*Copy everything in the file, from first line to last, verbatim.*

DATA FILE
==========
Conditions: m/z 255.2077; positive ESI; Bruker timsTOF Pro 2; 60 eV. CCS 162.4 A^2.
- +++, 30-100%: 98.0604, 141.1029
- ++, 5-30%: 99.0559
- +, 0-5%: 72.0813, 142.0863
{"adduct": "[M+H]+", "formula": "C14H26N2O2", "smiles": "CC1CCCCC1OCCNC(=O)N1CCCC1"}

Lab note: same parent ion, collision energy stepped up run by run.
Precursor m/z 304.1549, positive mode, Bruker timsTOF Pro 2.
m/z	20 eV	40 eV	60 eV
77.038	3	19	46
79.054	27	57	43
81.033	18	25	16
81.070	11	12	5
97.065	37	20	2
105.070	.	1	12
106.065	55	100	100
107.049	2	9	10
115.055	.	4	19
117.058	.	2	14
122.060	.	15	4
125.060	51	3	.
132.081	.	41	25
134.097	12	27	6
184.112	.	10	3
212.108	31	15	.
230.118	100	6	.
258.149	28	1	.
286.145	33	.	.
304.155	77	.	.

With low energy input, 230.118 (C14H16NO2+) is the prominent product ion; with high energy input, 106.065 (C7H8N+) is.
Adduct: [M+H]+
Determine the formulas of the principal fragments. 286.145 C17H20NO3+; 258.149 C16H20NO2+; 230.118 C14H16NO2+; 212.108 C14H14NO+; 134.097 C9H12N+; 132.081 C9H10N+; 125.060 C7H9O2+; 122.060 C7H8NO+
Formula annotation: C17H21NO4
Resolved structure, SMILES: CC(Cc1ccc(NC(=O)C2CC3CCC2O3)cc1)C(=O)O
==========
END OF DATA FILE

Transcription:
Conditions: m/z 255.2077; positive ESI; Bruker timsTOF Pro 2; 60 eV. CCS 162.4 A^2.
- +++, 30-100%: 98.0604, 141.1029
- ++, 5-30%: 99.0559
- +, 0-5%: 72.0813, 142.0863
{"adduct": "[M+H]+", "formula": "C14H26N2O2", "smiles": "CC1CCCCC1OCCNC(=O)N1CCCC1"}

Lab note: same parent ion, collision energy stepped up run by run.
Precursor m/z 304.1549, positive mode, Bruker timsTOF Pro 2.
m/z	20 eV	40 eV	60 eV
77.038	3	19	46
79.054	27	57	43
81.033	18	25	16
81.070	11	12	5
97.065	37	20	2
105.070	.	1	12
106.065	55	100	100
107.049	2	9	10
115.055	.	4	19
117.058	.	2	14
122.060	.	15	4
125.060	51	3	.
132.081	.	41	25
134.097	12	27	6
184.112	.	10	3
212.108	31	15	.
230.118	100	6	.
258.149	28	1	.
286.145	33	.	.
304.155	77	.	.

With low energy input, 230.118 (C14H16NO2+) is the prominent product ion; with high energy input, 106.065 (C7H8N+) is.
Adduct: [M+H]+
Determine the formulas of the principal fragments. 286.145 C17H20NO3+; 258.149 C16H20NO2+; 230.118 C14H16NO2+; 212.108 C14H14NO+; 134.097 C9H12N+; 132.081 C9H10N+; 125.060 C7H9O2+; 122.060 C7H8NO+
Formula annotation: C17H21NO4
Resolved structure, SMILES: CC(Cc1ccc(NC(=O)C2CC3CCC2O3)cc1)C(=O)O